David has taught Honors Physics, AP Physics, IB Physics and general science courses. He has a Masters in Education, and a Bachelors in Physics.
After completing this lab, you will be able to explain what rotational inertia is and take data to calculate the rotational inertia of a flywheel. A short quiz will follow.
What is Rotational Inertia?
Rotational inertia, also known as moment of inertia, is the rotational equivalent of mass; a quantity that resists changes in the rotation of an object. Rotational motion is similar to linear motion. In linear motion, more massive objects resist changes in their velocity; in rotational motion, objects with more rotational inertia resist changes in their angular velocity. An object with more mass will have more rotational inertia, but the way the mass is distributed around the rotation point also has an effect on rotational inertia. If your mass is a long way away from the point of rotation, the object has more rotational inertia than if it is close by.
Today we're going to investigate rotational inertia and try to calculate a value of rotational inertia for a flywheel.
Physics Lab Steps
For this physics lab, you will need:
An axle for the flywheel
A mount for the axle that will allow it to rotate
A weight hanger
A stop watch
A meter ruler
Step 1: Assemble the equipment. The flywheel should be on the axle and the axle attached to its mount, allowing it to freely rotate. Put a piece of duct tape on the side of the flywheel so that you can more accurately see how it is spinning.
Step 2: Tie one end of a long piece of string to a stationary support near the axle, then wind the string around the axle until there is little free string remaining.
Step 3: Attach some weights to the weight hanger, and tie the other end of the string to the top of the hanger. The weight should be hanging not far below the axle.
Step 4: Measure the height of the hanging mass above the ground.
Step 5: Release the mass and let it fall under gravity. Start the stopwatch at the same time, and measure how long it takes to reach the ground. Repeat five times and note down your numbers.
Step 6: Calculate the average of your trials by adding up the numbers and dividing by five.
Step 7: Do another five trials, but this time focus on the flywheel. Use the piece of tape to measure how many times the wheel rotates during the motion. To make your number as accurate as possible, use the protractor to measure the starting and finishing positions. For example, perhaps your wheel rotated 6.25 times, because it rotated 6 full circles, and then finished 90 degrees beyond its starting position.
Step 8: Calculate the average of your trials by adding up the numbers and dividing by five.
Step 9: Use the ruler to measure the radius of the flywheel.
You can record your data in a table that looks something like this:
Example data table
If you haven't already, now it's time to pause the video and get started. Good luck!
Now that you have your data, it's time to analyze it. In this motion, the gravitational potential energy of the mass is changed into kinetic energy. But because the mass is also turning the flywheel, some of the gravitational potential energy is instead turned into rotational energy. Therefore, we can say the gravitational potential energy in the mass at the start is equal to the kinetic energy in the mass right before it hits the ground plus the rotational energy in the flywheel right before it hits the ground.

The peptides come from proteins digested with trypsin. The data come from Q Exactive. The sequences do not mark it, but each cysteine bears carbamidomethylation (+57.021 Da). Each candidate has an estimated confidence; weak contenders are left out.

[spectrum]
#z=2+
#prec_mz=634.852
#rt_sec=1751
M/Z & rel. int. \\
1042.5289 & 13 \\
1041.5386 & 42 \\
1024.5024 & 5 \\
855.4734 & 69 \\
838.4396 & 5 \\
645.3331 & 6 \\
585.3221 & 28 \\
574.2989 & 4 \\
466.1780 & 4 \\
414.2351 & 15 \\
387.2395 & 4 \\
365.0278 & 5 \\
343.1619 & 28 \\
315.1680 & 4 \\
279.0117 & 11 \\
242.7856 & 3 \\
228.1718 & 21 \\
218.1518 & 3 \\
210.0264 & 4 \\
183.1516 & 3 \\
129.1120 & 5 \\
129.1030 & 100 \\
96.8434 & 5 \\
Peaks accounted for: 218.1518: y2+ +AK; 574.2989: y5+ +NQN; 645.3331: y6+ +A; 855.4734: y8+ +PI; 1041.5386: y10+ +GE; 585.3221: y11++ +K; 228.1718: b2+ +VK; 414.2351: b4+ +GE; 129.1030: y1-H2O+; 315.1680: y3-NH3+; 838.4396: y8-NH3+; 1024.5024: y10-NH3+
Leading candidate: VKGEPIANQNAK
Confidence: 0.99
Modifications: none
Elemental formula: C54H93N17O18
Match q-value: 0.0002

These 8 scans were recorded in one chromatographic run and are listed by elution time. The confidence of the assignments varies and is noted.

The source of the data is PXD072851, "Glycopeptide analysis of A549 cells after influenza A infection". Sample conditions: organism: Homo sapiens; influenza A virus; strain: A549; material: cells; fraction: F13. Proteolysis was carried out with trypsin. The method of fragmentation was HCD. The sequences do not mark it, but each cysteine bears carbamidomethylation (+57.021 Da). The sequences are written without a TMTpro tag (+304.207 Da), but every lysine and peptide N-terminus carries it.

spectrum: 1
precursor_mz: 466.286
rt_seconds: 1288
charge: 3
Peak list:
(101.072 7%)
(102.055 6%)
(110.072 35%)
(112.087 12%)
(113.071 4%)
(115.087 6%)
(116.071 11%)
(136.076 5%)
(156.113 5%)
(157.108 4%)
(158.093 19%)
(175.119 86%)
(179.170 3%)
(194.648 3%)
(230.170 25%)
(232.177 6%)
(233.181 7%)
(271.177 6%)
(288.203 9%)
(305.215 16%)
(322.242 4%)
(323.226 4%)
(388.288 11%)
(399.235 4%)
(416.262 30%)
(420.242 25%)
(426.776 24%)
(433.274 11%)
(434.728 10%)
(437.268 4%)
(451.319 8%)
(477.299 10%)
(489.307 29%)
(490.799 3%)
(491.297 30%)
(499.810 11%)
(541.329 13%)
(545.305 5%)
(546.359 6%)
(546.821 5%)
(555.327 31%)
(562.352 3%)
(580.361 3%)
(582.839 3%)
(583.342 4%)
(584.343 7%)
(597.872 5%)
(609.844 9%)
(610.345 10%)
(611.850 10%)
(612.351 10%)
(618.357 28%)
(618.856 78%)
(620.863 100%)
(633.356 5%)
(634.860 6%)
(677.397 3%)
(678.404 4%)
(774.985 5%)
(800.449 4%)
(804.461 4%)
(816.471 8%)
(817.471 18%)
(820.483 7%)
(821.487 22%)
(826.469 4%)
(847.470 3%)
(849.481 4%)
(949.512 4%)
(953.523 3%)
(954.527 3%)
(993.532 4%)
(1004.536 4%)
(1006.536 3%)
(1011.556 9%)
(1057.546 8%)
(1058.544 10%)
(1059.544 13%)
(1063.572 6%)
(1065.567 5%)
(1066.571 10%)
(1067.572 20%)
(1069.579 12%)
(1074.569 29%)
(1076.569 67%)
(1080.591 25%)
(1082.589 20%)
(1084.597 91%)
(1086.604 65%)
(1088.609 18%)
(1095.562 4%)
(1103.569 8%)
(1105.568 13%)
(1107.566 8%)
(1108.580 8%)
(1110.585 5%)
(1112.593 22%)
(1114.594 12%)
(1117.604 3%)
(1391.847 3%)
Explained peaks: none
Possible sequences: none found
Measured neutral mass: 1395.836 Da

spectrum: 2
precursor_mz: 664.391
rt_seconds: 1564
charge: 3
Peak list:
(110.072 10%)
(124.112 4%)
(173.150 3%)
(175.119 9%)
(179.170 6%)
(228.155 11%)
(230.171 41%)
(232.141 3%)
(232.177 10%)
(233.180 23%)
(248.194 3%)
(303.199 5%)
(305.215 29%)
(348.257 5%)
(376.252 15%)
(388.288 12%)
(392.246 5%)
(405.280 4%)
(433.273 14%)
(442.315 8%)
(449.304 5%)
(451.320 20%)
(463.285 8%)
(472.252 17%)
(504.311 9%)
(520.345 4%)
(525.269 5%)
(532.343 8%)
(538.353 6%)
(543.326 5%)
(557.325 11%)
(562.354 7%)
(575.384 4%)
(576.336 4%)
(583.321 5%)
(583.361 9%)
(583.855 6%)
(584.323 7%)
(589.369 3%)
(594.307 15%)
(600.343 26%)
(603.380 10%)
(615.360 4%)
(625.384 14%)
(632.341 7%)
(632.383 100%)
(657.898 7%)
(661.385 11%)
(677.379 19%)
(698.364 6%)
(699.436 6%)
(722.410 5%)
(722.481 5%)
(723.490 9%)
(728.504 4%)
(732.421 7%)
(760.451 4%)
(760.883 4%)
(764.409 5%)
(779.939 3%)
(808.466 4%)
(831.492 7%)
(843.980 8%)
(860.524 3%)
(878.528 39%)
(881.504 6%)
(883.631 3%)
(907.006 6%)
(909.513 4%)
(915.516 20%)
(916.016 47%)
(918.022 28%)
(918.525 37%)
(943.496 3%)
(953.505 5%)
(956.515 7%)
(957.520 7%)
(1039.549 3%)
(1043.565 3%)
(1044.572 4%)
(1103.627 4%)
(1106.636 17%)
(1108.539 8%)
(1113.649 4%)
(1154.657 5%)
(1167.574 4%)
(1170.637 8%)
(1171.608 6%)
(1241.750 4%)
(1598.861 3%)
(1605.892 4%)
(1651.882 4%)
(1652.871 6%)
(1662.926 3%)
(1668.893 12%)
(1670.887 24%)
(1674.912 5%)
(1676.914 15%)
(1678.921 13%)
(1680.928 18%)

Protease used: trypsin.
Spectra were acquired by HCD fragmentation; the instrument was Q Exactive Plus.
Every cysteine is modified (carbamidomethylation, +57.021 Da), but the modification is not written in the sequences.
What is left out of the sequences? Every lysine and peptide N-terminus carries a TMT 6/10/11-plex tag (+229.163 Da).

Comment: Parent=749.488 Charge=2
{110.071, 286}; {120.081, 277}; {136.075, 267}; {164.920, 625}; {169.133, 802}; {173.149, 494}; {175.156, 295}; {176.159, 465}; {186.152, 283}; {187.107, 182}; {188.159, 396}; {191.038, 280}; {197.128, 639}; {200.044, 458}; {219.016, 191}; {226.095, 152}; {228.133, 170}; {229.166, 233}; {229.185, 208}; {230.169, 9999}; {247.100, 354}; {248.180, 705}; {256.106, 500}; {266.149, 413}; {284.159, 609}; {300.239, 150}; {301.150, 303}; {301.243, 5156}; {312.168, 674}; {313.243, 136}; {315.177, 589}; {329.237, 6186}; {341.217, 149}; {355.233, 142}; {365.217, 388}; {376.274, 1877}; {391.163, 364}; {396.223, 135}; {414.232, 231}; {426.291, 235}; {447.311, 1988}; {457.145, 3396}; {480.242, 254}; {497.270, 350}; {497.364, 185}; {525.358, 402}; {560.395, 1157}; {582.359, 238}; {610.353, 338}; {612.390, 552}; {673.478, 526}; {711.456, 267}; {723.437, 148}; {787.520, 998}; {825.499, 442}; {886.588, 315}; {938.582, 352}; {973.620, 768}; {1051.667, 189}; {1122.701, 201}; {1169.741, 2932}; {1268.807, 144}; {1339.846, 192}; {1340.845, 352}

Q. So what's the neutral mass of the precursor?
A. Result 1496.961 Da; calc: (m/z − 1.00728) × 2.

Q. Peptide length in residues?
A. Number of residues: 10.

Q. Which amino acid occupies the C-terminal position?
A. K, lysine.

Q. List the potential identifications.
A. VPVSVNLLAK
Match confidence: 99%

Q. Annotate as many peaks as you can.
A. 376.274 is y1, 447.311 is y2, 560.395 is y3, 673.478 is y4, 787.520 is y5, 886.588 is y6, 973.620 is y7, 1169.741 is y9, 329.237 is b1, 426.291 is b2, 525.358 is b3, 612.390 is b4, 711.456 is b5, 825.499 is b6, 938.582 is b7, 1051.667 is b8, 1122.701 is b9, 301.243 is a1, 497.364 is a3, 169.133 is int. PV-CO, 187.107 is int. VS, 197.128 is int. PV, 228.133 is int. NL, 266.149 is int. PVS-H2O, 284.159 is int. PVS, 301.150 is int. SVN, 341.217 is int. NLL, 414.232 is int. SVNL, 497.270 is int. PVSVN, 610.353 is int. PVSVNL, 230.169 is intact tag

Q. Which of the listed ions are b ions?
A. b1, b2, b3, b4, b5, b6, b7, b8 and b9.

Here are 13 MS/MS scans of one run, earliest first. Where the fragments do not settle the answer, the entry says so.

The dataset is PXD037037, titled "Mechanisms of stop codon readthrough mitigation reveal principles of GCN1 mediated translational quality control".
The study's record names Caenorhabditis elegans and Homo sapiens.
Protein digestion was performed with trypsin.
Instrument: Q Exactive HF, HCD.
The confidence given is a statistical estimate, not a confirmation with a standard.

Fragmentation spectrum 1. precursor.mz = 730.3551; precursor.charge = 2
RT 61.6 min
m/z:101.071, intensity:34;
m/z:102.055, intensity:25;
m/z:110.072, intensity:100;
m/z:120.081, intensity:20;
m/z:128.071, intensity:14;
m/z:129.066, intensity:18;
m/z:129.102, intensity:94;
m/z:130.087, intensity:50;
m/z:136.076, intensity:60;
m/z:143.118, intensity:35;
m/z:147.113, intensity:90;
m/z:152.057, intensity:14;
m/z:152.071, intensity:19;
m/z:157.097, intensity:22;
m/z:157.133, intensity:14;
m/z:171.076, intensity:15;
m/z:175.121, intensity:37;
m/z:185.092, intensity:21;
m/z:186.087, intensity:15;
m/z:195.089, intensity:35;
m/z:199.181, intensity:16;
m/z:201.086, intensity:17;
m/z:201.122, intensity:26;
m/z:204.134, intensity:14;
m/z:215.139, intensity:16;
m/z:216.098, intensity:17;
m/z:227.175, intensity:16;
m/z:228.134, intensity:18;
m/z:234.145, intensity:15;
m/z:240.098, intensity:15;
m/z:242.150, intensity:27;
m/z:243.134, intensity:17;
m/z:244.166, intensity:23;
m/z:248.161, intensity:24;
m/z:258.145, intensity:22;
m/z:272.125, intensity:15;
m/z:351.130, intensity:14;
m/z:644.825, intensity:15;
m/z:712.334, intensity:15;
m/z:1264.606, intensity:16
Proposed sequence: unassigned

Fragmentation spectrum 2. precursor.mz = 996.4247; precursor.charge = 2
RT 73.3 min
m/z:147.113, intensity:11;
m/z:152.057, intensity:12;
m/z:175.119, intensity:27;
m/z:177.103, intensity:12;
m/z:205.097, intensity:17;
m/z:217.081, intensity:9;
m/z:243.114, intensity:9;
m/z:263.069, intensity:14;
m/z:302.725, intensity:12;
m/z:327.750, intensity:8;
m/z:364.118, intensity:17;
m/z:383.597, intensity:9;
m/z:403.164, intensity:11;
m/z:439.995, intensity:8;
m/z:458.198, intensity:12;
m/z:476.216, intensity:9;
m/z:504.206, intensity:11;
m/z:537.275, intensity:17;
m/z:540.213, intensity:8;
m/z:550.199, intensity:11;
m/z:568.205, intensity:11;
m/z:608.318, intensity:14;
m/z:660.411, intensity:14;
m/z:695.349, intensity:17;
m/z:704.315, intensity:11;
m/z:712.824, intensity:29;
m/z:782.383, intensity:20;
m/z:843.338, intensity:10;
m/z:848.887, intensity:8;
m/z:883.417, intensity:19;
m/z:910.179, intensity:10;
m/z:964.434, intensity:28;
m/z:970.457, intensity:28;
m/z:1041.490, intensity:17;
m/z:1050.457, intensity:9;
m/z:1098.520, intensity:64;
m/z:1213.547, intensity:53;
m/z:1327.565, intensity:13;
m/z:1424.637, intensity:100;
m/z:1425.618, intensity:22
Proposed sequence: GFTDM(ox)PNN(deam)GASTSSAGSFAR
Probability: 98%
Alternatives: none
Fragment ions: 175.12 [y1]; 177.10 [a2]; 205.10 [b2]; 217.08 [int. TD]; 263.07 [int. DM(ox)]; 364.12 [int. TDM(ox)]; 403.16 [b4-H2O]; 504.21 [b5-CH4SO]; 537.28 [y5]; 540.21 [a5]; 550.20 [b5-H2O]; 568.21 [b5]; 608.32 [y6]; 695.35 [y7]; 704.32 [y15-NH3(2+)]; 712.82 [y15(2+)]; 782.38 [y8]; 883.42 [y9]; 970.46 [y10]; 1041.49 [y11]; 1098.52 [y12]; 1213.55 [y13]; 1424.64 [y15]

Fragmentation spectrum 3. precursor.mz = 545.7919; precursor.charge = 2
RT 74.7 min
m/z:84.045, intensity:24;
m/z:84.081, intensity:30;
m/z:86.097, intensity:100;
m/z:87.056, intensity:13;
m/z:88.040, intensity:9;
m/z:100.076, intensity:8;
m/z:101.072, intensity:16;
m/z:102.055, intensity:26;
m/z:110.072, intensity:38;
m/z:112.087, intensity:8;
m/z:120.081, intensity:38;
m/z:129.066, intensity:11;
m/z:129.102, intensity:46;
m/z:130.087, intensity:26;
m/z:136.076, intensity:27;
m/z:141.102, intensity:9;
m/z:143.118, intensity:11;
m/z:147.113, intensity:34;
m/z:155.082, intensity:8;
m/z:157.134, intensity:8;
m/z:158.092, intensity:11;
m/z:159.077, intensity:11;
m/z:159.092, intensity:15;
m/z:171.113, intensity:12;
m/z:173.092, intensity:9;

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So mgh equals 1/2-m-v-squared plus ½-I-omega-squared. Here, m is the hanging mass in kilograms, g is the acceleration due to gravity (which is 9.8 on Earth), h is the height the mass falls through in meters, v is the velocity of the mass before it hits the ground in meters per second, I is the rotational inertia of the flywheel in kilogram meters squared, which we're trying to find, and omega is the angular velocity of the flywheel in radians per second.
First of all, you can calculate v by taking the distance to the ground and dividing it by the average time it took to reach the ground and then multiplying it by two. The reason you have to multiply it by two is because the velocity of the mass when it reaches the floor will be approximately double the average velocity of the mass during the fall.
M is equal to the mass on the hanger you measured, g is 9.8, h is the distance to the ground, I is what we're trying to find, and omega you can calculate from this equation:
Equation to calculate omega
Omega is equal to 2 times pi, times the radius of the flywheel times the average number of rotations you measured divided by the average time it took for the mass to reach the floor. Plug all of these numbers into the equation, and solve for I to find the moment of inertia of the flywheel.
And that's it; you're done.
Rotational inertia, also known as moment of inertia, is the rotational equivalent of mass; a quantity that resists changes in the rotation of an object. Just as with linear motion, more massive objects resist changes in their velocity. In rotational motion, objects with more rotational inertia resist changes in their angular velocity. An object with more mass will have more rotational inertia, but the way the mass is distributed around the rotation point also has an effect on rotational inertia. If your mass is a long way away from the point of rotation, the object has more rotational inertia than if it is close by.
Using these concepts and an energy equation, we were able to investigate rotational inertia, calculating it for a flywheel.
After you have finished with this lesson, you'll be able to:
Define rotational inertia
Describe the factors that affect rotational inertia
Create an equation and an experiment to explain rotational inertia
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